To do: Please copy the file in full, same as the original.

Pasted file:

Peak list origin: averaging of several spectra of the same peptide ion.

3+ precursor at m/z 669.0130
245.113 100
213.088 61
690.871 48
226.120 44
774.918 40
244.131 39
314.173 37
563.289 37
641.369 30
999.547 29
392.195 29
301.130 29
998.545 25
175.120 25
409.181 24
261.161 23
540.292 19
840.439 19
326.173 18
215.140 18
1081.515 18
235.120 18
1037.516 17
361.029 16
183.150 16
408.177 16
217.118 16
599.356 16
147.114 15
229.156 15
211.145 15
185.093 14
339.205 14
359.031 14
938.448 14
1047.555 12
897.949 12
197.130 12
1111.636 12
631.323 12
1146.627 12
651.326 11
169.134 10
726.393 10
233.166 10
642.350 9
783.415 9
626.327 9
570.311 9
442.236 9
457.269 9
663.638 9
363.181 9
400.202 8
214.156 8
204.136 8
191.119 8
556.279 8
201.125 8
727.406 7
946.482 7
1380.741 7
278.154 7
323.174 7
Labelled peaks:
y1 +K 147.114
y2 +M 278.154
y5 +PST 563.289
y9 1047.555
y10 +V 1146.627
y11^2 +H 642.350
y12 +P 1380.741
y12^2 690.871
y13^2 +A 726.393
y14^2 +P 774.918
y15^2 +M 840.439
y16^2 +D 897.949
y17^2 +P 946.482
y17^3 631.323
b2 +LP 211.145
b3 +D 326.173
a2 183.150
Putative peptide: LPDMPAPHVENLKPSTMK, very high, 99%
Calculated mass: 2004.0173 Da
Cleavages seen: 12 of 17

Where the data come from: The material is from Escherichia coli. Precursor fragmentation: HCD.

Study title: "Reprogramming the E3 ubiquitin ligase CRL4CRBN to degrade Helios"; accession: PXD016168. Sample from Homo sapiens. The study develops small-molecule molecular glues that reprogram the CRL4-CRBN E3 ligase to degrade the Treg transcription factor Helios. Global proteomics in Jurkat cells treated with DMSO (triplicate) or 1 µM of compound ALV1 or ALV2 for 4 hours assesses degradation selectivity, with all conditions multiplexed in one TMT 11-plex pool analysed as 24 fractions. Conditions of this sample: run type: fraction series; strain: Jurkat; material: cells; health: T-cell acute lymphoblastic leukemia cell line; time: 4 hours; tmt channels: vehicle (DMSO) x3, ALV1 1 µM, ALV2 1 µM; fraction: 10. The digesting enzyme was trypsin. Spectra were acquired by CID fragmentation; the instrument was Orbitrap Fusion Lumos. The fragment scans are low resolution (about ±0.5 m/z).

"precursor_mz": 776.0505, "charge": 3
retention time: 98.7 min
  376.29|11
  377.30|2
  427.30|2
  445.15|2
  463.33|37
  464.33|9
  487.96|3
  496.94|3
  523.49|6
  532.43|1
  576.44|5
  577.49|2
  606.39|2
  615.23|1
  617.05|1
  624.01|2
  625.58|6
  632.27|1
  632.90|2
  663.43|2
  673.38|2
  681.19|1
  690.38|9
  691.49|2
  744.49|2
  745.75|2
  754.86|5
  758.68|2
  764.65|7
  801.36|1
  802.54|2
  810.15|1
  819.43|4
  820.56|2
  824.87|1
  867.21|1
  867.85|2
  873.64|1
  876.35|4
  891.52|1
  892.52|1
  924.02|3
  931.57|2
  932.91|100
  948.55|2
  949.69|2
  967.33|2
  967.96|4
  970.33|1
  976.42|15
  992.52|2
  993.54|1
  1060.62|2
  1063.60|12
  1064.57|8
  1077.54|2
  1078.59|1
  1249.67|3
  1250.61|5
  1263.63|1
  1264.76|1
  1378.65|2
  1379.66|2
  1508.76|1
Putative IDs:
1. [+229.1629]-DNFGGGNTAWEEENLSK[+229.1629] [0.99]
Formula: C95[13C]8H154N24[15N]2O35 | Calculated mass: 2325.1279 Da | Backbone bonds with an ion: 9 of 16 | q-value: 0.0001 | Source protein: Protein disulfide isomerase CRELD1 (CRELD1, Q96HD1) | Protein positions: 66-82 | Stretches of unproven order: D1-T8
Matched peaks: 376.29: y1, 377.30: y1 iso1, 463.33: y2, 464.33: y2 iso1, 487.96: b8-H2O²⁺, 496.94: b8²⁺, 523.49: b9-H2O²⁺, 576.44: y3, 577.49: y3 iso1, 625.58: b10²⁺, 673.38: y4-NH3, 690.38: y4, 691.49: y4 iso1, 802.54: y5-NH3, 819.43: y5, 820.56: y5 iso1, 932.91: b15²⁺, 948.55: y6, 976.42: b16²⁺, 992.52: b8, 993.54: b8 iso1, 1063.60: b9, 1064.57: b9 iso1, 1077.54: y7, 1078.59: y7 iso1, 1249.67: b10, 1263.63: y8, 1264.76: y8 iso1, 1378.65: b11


Peak list origin: averaging of several spectra of the same peptide ion.

3+ precursor at m/z 669.0130
245.113 100
213.088 61
690.871 48
226.120 44
774.918 40
244.131 39
314.173 37
563.289 37
641.369 30
999.547 29
392.195 29
301.130 29
998.545 25
175.120 25
409.181 24
261.161 23
540.292 19
840.439 19
326.173 18
215.140 18
1081.515 18
235.120 18
1037.516 17
361.029 16
183.150 16
408.177 16
217.118 16
599.356 16
147.114 15
229.156 15
211.145 15
185.093 14
339.205 14
359.031 14
938.448 14
1047.555 12
897.949 12
197.130 12
1111.636 12
631.323 12
1146.627 12
651.326 11
169.134 10
726.393 10
233.166 10
642.350 9
783.415 9
626.327 9
570.311 9
442.236 9
457.269 9
663.638 9
363.181 9
400.202 8
214.156 8
204.136 8
191.119 8
556.279 8
201.125 8
727.406 7
946.482 7
1380.741 7
278.154 7
323.174 7
Labelled peaks:
y1 +K 147.114
y2 +M 278.154
y5 +PST 563.289
y9 1047.555
y10 +V 1146.627
y11^2 +H 642.350
y12 +P 1380.741
y12^2 690.871
y13^2 +A 726.393
y14^2 +P 774.918
y15^2 +M 840.439
y16^2 +D 897.949
y17^2 +P 946.482
y17^3 631.323
b2 +LP 211.145
b3 +D 326.173
a2 183.150
Putative peptide: LPDMPAPHVENLKPSTMK, very high, 99%
Calculated mass: 2004.0173 Da
Cleavages seen: 12 of 17

Where the data come from: The material is from Escherichia coli. Precursor fragmentation: HCD.

Study title: "Reprogramming the E3 ubiquitin ligase CRL4CRBN to degrade Helios"; accession: PXD016168. Sample from Homo sapiens. The study develops small-molecule molecular glues that reprogram the CRL4-CRBN E3 ligase to degrade the Treg transcription factor Helios. Global proteomics in Jurkat cells treated with DMSO (triplicate) or 1 µM of compound ALV1 or ALV2 for 4 hours assesses degradation selectivity, with all conditions multiplexed in one TMT 11-plex pool analysed as 24 fractions. Conditions of this sample: run type: fraction series; strain: Jurkat; material: cells; health: T-cell acute lymphoblastic leukemia cell line; time: 4 hours; tmt channels: vehicle (DMSO) x3, ALV1 1 µM, ALV2 1 µM; fraction: 10. The digesting enzyme was trypsin. Spectra were acquired by CID fragmentation; the instrument was Orbitrap Fusion Lumos. The fragment scans are low resolution (about ±0.5 m/z).

"precursor_mz": 776.0505, "charge": 3
retention time: 98.7 min
  376.29|11
  377.30|2
  427.30|2
  445.15|2
  463.33|37
  464.33|9
  487.96|3
  496.94|3
  523.49|6
  532.43|1
  576.44|5
  577.49|2
  606.39|2
  615.23|1
  617.05|1
  624.01|2
  625.58|6
  632.27|1
  632.90|2
  663.43|2
  673.38|2
  681.19|1
  690.38|9
  691.49|2
  744.49|2
  745.75|2
  754.86|5
  758.68|2
  764.65|7
  801.36|1
  802.54|2
  810.15|1
  819.43|4
  820.56|2
  824.87|1
  867.21|1
  867.85|2
  873.64|1
  876.35|4
  891.52|1
  892.52|1
  924.02|3
  931.57|2
  932.91|100
  948.55|2
  949.69|2
  967.33|2
  967.96|4
  970.33|1
  976.42|15
  992.52|2
  993.54|1
  1060.62|2
  1063.60|12
  1064.57|8
  1077.54|2
  1078.59|1
  1249.67|3
  1250.61|5
  1263.63|1
  1264.76|1
  1378.65|2
  1379.66|2
  1508.76|1
Putative IDs:
1. [+229.1629]-DNFGGGNTAWEEENLSK[+229.1629] [0.99]
Formula: C95[13C]8H154N24[15N]2O35 | Calculated mass: 2325.1279 Da | Backbone bonds with an ion: 9 of 16 | q-value: 0.0001 | Source protein: Protein disulfide isomerase CRELD1 (CRELD1, Q96HD1) | Protein positions: 66-82 | Stretches of unproven order: D1-T8
Matched peaks: 376.29: y1, 377.30: y1 iso1, 463.33: y2, 464.33: y2 iso1, 487.96: b8-H2O²⁺, 496.94: b8²⁺, 523.49: b9-H2O²⁺, 576.44: y3, 577.49: y3 iso1, 625.58: b10²⁺, 673.38: y4-NH3, 690.38: y4, 691.49: y4 iso1, 802.54: y5-NH3, 819.43: y5, 820.56: y5 iso1, 932.91: b15²⁺, 948.55: y6, 976.42: b16²⁺, 992.52: b8, 993.54: b8 iso1, 1063.60: b9, 1064.57: b9 iso1, 1077.54: y7, 1078.59: y7 iso1, 1249.67: b10, 1263.63: y8, 1264.76: y8 iso1, 1378.65: b11